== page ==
BAY (Laurus nobilis): Origin: native to the Mediterranean region. Bay, leaf of the laurel, is symbolic of glory and resurrection of Christ, and also represents luck and pride.  Laurel was associated with Apollo and Greek mythology reported that the nymph Daphne was changed into a laurel tree when Apollo pursued her. The ancient Greeks held that consumers of bay leaves would have prophetic visions. Laurel leaves were used to crown victors in the Pythian Games at Delphi, and subsequently represented special distinction for outstanding athletic and artistic performance or victory elsewhere. The ancient Greeks decorated their statues of Aesculapius (god of medicine) with laurel leaves. The ancient Greeks also attached wreaths of laurel above the entrance door to their households in the belief that doing so would avert lightning. It is said that the Pythoness [the priestess oracle at Delphi] chewed laurel leaves before inhaling the fumes and providing her prophetic answers. According to some accounts Roman generals sent military dispatches to their Emperors inside packages encased by laurel leaves. In Roman times branches of laurel were thought to protect against evil spirits.  Traditional herbalists write that laurel speeds birth during difficult labors, and resists witchcraft. Long standing traditions in Europe suggested that if leaves of laurel were placed under the pillow of male students, they would become poets. The extension of this tradition goes further and reveals that when such a boy read his verses at his university, he was crowned with leaves and berries of laurel (the combined terms laurel and berry = laurel celebration, or baccalaureate).  The story continues: such a boy so honored would have to study so diligently that he could give no thought of getting married, so he would remain baccalaureate, hence, the English word bachelor, and thus a BA or BS degrees are identified today as baccalaureate or bachelor’s degree. During the Middle Ages, bay leaves were thought capable of inducing abortion. In addition laurel leaf preparations were recommended for use against snakebite, wasp and bee stings, and for pain in the ears. It was widely believed that standing under a bay tree would keep away wizards. Traditionalists during the Middle Ages believed that if wives burned bay leaves the result would be that husbands would stop their extra-marital affairs and return to the home and hearth.  Bay leaves also were used on St. Valentine’s Day to induce prophetic dreams: two bay leaves sprinkled with rose-water were placed on a girl’s pillow and she chanted: “Good Valentine, be kind to me, in dreams let me my true love see.” Leaves and seeds of laurel then were chewed to divine the identity of her future mate. Garlands of bay leaves have been used for centuries to decorate Christian weddings and funerals. The withering of bay trees was considered an ill omen and foretold death. This tradition is linked to the year 1629 when at Padua, Italy, a great plague broke out and all the bay trees adjacent to the university withered and died. Thereafter throughout much of Europe, the withering of bay trees was considered an ill omen that signified impending death. Other English traditions hold that bay trees protected nearby homes from lightning and therefore served as symbols of joy and triumph. In traditional English homes a special celebration took place on the night of St. Valentine’s Day (February 14th): girls who wish to know the future and who they would marry would take two laurel leaves, sprinkled them with rose-water, and then placed the leaves under their pillows and before sleep they repeated:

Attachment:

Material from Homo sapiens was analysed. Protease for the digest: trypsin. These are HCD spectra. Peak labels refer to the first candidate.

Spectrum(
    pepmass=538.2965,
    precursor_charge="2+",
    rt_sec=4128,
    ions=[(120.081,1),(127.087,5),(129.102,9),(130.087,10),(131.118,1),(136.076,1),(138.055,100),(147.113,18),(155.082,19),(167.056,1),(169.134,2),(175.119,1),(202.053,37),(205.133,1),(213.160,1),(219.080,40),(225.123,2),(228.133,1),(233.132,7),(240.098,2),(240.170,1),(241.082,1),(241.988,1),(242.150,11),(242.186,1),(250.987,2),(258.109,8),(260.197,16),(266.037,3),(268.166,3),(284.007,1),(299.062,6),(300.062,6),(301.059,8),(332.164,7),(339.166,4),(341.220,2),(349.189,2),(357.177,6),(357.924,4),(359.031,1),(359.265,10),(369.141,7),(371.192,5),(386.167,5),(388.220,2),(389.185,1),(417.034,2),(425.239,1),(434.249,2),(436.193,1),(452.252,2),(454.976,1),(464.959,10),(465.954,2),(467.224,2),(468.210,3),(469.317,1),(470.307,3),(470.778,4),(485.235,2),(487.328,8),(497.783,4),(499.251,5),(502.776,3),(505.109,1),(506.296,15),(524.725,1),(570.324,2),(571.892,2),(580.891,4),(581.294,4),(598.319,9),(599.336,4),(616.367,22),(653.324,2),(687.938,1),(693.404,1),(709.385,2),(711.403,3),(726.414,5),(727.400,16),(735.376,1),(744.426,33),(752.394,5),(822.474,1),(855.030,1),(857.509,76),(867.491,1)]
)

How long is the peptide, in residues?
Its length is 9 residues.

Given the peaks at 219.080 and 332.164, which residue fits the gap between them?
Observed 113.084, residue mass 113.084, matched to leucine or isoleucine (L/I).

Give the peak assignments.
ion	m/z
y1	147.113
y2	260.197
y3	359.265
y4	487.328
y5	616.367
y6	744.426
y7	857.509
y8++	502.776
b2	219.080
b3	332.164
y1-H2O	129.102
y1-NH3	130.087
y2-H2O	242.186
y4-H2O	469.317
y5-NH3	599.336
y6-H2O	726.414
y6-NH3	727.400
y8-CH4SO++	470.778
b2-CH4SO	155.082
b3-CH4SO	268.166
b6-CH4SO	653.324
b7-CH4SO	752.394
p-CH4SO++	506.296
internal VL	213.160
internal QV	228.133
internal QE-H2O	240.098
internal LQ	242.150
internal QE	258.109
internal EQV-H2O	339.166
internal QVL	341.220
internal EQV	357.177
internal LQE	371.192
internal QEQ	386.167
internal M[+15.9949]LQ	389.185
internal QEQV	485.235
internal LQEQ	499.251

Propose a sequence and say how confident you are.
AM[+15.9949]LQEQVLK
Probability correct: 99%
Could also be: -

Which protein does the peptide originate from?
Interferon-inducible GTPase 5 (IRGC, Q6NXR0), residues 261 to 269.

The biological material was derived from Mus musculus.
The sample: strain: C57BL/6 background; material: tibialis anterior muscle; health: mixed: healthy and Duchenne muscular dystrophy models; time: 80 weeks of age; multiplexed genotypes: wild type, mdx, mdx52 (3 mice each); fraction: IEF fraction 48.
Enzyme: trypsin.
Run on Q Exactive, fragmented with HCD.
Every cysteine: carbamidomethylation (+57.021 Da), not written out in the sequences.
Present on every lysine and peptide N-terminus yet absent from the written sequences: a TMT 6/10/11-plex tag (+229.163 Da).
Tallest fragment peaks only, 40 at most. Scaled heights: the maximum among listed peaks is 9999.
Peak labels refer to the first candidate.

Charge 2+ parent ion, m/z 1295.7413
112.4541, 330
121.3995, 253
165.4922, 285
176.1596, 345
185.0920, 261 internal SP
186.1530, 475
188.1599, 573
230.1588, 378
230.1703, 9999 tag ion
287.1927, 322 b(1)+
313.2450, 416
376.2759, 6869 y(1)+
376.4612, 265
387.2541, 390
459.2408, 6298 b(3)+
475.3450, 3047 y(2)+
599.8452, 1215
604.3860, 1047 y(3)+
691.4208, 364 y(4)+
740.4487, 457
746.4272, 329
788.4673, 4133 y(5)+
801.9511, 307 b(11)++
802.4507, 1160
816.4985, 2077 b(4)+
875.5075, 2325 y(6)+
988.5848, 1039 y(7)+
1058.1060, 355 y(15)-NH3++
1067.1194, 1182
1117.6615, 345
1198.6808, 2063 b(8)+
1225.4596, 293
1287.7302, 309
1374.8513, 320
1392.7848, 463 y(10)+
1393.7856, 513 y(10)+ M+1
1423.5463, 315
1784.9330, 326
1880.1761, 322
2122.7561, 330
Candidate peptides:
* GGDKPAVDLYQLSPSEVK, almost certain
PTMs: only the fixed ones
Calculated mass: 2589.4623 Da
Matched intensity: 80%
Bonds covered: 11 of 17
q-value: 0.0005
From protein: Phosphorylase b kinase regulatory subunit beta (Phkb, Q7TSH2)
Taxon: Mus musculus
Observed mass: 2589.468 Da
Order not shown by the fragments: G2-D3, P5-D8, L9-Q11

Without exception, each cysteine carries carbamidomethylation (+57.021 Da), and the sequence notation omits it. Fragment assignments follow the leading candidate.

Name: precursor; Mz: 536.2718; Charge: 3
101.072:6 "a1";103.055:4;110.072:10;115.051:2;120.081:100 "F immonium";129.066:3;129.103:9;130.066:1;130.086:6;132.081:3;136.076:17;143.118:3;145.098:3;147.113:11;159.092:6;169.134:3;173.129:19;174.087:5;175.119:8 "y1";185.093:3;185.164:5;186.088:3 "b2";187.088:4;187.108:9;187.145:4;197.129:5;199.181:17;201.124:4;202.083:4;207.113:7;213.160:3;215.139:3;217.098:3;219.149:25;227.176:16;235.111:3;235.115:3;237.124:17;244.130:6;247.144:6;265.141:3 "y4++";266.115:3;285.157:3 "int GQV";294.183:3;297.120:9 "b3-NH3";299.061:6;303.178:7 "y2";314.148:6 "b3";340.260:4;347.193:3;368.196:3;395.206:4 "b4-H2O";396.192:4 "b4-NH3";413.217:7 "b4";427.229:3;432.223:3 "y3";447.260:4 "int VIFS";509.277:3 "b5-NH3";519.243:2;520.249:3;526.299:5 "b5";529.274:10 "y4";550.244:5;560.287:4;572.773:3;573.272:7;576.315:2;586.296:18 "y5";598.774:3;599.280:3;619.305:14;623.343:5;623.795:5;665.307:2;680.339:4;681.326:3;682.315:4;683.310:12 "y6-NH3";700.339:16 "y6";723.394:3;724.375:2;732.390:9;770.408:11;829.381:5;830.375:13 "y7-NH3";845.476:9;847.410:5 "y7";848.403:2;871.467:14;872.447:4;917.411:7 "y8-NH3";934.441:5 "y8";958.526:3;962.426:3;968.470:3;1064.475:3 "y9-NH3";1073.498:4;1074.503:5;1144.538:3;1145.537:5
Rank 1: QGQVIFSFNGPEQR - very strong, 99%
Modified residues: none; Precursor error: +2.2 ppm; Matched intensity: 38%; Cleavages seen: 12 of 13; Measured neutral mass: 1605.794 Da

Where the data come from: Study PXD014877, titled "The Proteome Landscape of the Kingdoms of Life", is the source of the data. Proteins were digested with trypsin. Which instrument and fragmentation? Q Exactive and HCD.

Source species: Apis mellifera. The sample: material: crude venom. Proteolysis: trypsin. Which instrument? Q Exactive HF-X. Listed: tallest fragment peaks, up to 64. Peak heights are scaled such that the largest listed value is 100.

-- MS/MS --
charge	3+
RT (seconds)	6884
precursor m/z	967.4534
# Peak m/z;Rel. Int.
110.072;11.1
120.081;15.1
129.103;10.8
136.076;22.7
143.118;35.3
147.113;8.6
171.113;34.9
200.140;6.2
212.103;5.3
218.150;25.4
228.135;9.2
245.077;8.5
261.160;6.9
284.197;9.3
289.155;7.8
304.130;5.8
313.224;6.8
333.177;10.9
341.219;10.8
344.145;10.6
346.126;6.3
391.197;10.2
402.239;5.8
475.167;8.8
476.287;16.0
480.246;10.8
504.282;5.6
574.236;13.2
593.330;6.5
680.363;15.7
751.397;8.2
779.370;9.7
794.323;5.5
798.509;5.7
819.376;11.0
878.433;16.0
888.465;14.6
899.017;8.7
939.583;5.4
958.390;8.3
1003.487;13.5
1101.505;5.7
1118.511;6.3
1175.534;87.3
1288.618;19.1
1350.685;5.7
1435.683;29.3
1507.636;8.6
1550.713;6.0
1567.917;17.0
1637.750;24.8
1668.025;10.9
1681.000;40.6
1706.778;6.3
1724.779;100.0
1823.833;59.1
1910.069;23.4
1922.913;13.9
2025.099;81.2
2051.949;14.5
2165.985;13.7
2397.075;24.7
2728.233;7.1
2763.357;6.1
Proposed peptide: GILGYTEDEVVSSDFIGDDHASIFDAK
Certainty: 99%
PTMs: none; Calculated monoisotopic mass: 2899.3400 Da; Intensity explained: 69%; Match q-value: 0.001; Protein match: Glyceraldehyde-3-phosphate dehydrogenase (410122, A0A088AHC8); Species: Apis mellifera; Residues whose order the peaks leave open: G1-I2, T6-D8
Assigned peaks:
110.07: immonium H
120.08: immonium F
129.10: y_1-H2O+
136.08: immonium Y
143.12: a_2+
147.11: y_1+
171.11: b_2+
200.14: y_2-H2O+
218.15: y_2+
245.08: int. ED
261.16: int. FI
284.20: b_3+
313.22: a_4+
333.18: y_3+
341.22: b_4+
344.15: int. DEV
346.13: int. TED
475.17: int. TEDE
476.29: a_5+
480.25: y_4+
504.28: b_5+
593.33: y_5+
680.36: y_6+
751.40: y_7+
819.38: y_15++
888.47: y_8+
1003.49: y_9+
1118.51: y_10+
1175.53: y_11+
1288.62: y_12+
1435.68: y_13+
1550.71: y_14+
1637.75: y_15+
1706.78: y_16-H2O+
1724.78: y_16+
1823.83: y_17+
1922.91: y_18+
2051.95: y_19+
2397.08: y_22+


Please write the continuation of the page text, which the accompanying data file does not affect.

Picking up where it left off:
Good Valentine, be kind to me,

            In dream let me my true love see.

And traditionalists hold that this practice would hasten sleep and the man to marry will appear in the dream. An old English tradition held that if a bay leaf was held in the mouth all day, the person will not experience bad luck. Laurel berries are believed by traditionalists to improve appetite.

(Summarized from: Thiselton-Dyer, 1889, pp. 112-113, 314; Skinner, 1911, pp. 147-148; Colin, 1962, p. 9; Northcote, 1971, pp. 141-144; (Powell, 1977, p. 89; Rätsch, 1992, p. 55; Grivetti, 2004, p. 94).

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